This is an elementary lesson in empathy which every well-brought-up child learns at some point, but one which is obfuscated by years of repudiation, of which video games is only one of the causes.  People are living longer, taking longer to grow up, deferring life tasks like buying a first home or marrying or raising children of their own because there is ultimately no 'need' for them.  That is the integral social problem at the heart of the Auvinens and the Lanzas.  At heart, they all feel superfluous, shunned, unneeded, not welcome.  Nobody needs them, nobody much gives a shit whether they fulfill their responsibilities or not (outside a perfunctory, sententious social censure which none of them see as real).  As a result, many of them enter their late teens or early twenties without a clearly defined sense of self or real direction.  None of them have ever stood by the bedside of a parent; instead, these parents are living longer.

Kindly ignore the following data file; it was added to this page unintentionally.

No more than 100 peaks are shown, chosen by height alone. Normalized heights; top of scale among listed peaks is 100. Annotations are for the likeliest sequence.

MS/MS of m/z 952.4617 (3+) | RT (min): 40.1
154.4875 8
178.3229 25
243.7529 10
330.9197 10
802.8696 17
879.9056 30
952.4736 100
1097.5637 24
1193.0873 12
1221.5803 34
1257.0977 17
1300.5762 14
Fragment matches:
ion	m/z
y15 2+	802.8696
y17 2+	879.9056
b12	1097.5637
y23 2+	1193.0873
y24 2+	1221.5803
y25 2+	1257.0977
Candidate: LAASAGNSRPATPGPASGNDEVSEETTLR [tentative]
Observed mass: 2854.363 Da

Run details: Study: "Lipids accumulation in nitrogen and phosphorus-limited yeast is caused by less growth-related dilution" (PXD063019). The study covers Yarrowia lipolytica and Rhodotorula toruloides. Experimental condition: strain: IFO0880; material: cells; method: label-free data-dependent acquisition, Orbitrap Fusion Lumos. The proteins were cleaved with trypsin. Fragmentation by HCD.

If the 'real' world clearly delineates what death means, and if this can be done on a comprehensive way streamlined to marginalized youth/young adults, we'll stop seeing as many of these rampages.  Of course, the men with paunches intoning the arrival of Little Green Men From Mars will always be a perpetual reality, but that's what taxes are for.